—But this team isn’t walking, much, and won’t be at the end of the year, either. Olivo, and Valdez/Reese aren’t going to get any free passes for obvious reasons; Wilson doesn’t walk, never has; no potential replacements for any of them are guys to take a walk. Boone has never been one to walk, and if Lopez ends up in his spot at the back end of the year spotty strike zone judgment/over-aggressiveness counts as his biggest offensive weakness. Ichiro refuses to take a walk. Reed has not been one to take a walk; Choo’s walk rate declined when he decided to drive the ball more; D’Oyle is at the plate to hit. I’m making no predictions on how Sexson will come out; his strike zone judgment seems good enough to take the walk, but then again he’s batting 4th and his role is to drive the ball, so he’s not going to be laying off borderline pitches, either. Winn posts a ‘decent’ +OBP, but as I’ve written before it’s hollow: he spends large stretches of the year with no patience, hacking at everything, and seems to pile up most most of his walks at the same time he piles up most of his hits, during the hot streaks. Speizio, Dobbs, et. al. . . . I’m not going to go there. Ibanez and Beltre are the only two guys on this team who genuinely qualify as patient hitters overall. Neither one has been particularly hot at the plate yet, so they’ll likely be better, and two guys are better than zero guys, but. I think Bucky will make three guys if and when he’s back, but not only is that unproven but it’s hard to see how one can get both Bucky and Ibanez in the lineup at the same time, so his presence wouldn’t reshape the offense significangly in that regard. No one else in the minors figures as an onbase kind of guy.

    Baylor talked all the right things when he was hired, and Hargrove was a famously patient hitter, but they can only work with the guys they’re given, and this set of guys doesn’t see a walk as something nearly as valuable as Safeco makes it. One of the good things that Gillick did is that he brought in guys who would take a walk, and got the coaching staff to behind the idea in a big way. Bavasi isn’t of a like mind, and the team he’s assembling isn’t and won’t be one to take to that mindset, regardless of what the hitting coach might say. There’s a mixed message here, with the loudest component being rather indifferent to walks. At best.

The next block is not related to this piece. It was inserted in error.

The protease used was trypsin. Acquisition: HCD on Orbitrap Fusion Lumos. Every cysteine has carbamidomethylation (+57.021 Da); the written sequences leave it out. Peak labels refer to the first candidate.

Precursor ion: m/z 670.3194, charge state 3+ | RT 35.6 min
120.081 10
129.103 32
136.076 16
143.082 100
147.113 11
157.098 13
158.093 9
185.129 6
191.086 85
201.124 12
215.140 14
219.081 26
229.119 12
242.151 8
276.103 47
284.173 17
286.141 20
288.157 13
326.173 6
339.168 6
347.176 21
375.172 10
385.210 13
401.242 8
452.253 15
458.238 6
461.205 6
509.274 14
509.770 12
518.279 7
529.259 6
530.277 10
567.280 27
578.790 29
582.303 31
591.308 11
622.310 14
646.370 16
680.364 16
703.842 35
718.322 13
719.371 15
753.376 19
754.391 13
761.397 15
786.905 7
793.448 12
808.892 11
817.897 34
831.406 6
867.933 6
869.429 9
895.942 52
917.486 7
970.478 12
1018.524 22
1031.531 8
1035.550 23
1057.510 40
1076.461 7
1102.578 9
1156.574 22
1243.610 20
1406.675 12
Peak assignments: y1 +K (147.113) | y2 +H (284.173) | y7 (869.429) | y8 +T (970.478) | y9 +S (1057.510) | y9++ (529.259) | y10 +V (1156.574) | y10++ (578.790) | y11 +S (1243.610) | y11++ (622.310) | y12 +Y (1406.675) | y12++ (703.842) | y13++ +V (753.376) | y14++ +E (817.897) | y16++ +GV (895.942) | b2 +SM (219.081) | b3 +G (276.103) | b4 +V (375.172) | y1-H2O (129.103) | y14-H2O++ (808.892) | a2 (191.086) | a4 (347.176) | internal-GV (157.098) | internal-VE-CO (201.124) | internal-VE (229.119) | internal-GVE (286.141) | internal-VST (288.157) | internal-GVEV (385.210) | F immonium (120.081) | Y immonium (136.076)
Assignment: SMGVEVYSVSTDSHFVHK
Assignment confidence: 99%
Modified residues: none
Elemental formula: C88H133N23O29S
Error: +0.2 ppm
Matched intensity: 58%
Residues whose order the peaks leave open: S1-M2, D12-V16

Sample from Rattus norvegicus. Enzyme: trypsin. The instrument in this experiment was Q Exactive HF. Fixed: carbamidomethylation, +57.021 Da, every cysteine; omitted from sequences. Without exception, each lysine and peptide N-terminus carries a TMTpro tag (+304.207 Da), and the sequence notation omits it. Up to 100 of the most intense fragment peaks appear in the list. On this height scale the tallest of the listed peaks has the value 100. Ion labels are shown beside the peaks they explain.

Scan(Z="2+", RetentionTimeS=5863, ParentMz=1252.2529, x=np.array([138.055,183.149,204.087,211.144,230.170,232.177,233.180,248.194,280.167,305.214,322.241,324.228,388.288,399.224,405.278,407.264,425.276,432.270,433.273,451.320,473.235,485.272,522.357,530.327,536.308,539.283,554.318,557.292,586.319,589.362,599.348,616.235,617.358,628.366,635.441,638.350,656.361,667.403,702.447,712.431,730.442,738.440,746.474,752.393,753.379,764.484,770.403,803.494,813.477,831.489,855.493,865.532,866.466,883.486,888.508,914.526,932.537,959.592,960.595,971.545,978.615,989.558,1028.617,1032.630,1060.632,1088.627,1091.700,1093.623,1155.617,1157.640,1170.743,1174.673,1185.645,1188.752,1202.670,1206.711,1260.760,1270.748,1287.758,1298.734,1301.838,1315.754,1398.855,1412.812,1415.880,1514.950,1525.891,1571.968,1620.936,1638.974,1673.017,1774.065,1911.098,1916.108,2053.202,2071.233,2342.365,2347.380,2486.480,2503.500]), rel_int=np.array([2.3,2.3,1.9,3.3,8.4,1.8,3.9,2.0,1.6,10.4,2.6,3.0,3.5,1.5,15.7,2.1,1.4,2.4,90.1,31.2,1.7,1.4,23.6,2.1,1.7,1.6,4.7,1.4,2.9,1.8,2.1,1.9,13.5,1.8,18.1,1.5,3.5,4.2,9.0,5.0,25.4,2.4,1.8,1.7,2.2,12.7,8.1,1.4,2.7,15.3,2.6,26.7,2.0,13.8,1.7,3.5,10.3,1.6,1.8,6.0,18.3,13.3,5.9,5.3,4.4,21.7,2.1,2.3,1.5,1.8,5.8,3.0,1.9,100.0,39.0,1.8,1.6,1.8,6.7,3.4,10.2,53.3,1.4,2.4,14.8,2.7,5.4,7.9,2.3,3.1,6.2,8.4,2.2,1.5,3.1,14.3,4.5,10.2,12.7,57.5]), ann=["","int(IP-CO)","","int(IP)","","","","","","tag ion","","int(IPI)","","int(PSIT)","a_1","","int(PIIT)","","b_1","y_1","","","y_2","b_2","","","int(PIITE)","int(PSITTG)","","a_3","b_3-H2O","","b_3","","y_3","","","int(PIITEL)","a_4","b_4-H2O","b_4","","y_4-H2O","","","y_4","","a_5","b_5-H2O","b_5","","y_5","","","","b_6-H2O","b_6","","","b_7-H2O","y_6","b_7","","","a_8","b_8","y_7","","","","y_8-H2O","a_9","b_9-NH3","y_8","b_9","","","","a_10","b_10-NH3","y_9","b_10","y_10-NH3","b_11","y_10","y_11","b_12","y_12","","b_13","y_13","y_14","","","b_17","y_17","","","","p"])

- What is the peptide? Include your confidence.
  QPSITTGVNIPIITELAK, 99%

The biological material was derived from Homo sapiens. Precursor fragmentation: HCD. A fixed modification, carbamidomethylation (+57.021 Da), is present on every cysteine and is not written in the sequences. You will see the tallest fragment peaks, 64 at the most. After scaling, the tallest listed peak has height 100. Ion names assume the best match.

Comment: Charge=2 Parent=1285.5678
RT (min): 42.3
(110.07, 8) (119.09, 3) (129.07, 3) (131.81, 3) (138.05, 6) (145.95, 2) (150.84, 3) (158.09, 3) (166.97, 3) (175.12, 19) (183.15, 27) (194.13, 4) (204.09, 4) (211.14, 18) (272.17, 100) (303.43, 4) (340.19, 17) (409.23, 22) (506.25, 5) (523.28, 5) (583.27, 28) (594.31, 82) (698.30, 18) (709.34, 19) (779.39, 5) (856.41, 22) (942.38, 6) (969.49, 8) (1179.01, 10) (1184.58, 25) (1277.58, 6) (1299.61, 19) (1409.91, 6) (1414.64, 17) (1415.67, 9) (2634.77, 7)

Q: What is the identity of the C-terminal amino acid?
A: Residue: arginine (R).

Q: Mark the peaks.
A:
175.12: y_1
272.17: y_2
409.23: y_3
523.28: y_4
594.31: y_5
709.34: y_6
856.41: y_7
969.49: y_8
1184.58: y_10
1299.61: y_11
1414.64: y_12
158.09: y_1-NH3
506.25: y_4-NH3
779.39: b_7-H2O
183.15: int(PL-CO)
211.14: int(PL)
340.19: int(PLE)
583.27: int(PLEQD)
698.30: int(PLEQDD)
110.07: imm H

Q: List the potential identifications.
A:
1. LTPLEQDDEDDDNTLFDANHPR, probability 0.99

Which is bad, if you follow me. The way that this team is designed does not fit well with the park, and suggests that the team will score somewhat below projections. Which is why _I_ keep thinking about a trade that would bring in a patient hitter, whether one with power or without. But I’m not expecting anything soon, or even necessarily this year, and the guys most likely to bring in a useful player in a package—Winn or Ibanez—are two of the team’s three best guys at taking a walk now. Which is to say, I expect that the Ms offense will frustrate me for some time/years to come. Boom or bust, but too often the latter.

  28. wabbles on April 23rd, 2005 7:23 am

    Okay, but that sounds a lot like the Oakland A’s formula: work the walks, get the pitch count up and then hit the homer. That formula though, is why they dominate in the regular season but never advance in the playoffs, though. Playoff pitchers don’t give up walks. It’s why they are in the playoffs.